How to Catch a Redfish
So how do we catch a redfish? The real question is, how do we catch a redfish that tips the scales? It's a popular sport fish along the Atlantic coast and in the Gulf of Mexico, probably for the temperament and size that puts the thrill into the sport. It's one of our primary targets on our fishing charters. Hooking a scale-tipping red takes some skill and know-how, but keep reading, because I'm going to reveal some angler secrets to help you catch a monstrous red and have the ultimate fishing experience.
Regardless of the fish you are pursuing, you must study and know the species and their habits. Knowing the preferred habitat, spawning patterns, and feeding habits is vital to the outcome of your fishing experience. You need to know when and where to cast, and the right type and size of bait to use. The best place to learn the right technique is aboard one of our fishing charters, but I did promise some secrets and I must deliver.
Know the Species
Redfish are shallow water fish for the most part. You'll find them in estuaries along the eastern seaboard and the gulf coast. They can be found in backwater flats, salt marsh creeks and rivers, and oyster bars. We prefer Mosquito Lagoon on our fishing charters. The smaller reds are found more frequently in schools, in contrast to the larger bull redfish. This is why when you catch a redfish, you are almost guaranteed to catch more in the same area. Catching a bull redfish is a little more challenging. If you made it this far, you are in it for the challenge, and that's why I'm going share my secrets with you.
Baiting for a Redfish
Redfish have a natural diet of live shrimp, minnows, mullet and menhaden. You can use live shrimp on a jig head or under a float. In shallow water, you can free-line live shrimp. You can do the same with mud minnows. Keep in mind that redfish are primarily bottom feeders. You can get desired results baiting with live finger mullet and crabs on a standard bottom fishing rig. Using cut bait can add scenting to the scenario and amplify your results. We prefer live bait on our fishing charters, but artificial bait works well too.
You can use artificial bait, lures and plugs. You'll find that redfish lures resemble freshwater black bass lures. The artificial bait ranges from topwater to deep diving. Bait with grubs on jig heads or plastic swim tails are popular and effective. You want to fish with the lightest weight you can and still get the action you want. A favorite is a 3/8 ounce jig and a bass assassin electric chicken color swim tail.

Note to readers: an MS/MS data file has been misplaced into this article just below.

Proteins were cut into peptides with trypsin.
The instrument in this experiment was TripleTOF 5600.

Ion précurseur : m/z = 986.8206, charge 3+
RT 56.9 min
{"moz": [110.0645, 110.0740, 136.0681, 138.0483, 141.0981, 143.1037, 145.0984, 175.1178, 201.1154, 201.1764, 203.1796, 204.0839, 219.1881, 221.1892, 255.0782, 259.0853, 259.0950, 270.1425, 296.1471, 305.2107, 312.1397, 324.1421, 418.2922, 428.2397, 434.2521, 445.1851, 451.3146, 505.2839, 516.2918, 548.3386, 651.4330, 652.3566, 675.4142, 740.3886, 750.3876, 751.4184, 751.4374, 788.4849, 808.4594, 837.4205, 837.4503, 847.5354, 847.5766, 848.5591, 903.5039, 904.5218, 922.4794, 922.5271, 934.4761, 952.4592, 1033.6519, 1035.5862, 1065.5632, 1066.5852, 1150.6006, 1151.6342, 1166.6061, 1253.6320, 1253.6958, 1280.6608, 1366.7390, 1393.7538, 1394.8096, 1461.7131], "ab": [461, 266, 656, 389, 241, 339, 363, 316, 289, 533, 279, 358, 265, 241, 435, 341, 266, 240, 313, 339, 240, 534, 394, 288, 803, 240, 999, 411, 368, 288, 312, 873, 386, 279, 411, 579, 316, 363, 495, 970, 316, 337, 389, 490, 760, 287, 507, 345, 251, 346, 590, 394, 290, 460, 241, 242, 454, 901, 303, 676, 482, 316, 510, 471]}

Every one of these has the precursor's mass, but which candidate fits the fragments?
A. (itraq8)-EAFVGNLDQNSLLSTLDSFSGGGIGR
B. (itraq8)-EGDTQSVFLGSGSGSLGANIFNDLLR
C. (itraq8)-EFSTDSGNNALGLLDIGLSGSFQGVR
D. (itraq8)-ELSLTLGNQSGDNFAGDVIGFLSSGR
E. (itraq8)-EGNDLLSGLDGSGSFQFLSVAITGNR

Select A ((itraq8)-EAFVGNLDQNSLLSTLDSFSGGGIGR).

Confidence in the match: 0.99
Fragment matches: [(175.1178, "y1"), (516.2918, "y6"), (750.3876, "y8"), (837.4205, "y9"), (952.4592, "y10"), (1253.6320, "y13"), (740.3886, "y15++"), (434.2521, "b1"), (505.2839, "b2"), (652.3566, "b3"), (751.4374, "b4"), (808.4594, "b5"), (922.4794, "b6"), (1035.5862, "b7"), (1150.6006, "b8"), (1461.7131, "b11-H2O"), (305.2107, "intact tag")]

Think about how the redfish perceive your bait. You always want to cast a lure that imitates the prey that the fish are targeting. Think about the size of the fish you want to target, and the size of your lure. Big fish eat big bait. Also think about the behavior of your bait. If your lure imitates a shrimp, don't work it like a mullet. Observe the signs of the wildlife surrounding you, specifically those diving birds that almost always give away the location of the swimming baitfish. What's behind the baitfish? Your trophy catch!
Timing: Tide and the Watch
If you have ever heard the saying, "it's all about the timing," it definitely applies here. Estuaries along the coast, like Mosquito Lagoon, are the best places to find redfish. The key to locating redfish is locating signs of baitfish. You want to see birds feeding along the edge of the water and schools of minnows. Locate oyster bars and water currents flowing in and out of marsh flats. Depending on where you are fishing, tide can have an impact on the fishing experience. When you locate an outgoing tide, feeding fish flow off the marsh flats and flow back into creeks and rivers. During those times, bait can be introduced and worked slowly. Keep an eye on your watch, because I did say timing matters. If you don't get a nibble in fifteen minutes, move along. If you get a catch, hang tight.
If you are looking for a larger bull redfish, watch your calendar. Spawning season is when those mature bull redfish become an easy catch. Depending on the location, redfish migrate offshore each winter to deeper water and into the reefs. During warmer climate, they are found primarily inshore. During Fall, the heavyweight redfish push into inlets and passes. The fall migration brings them in deep channels that lead out into the ocean, living up to the term “channel bass.” During this fall migration, you'll find some of the biggest reds, and the only struggle to catch one is found in the fight at the other end of the line.
Mosquito Lagoon is unique in that it is one of the few places where redfish live their entire lives. It's home to some of the world's largest bull redfish. Mosquito Lagoon is one of our favorite places to explore on our fishing charters.
If you want to learn the real secrets to catching a trophy redfish, climb aboard Code Red Fishing Charters for a fishing adventure unlike any other.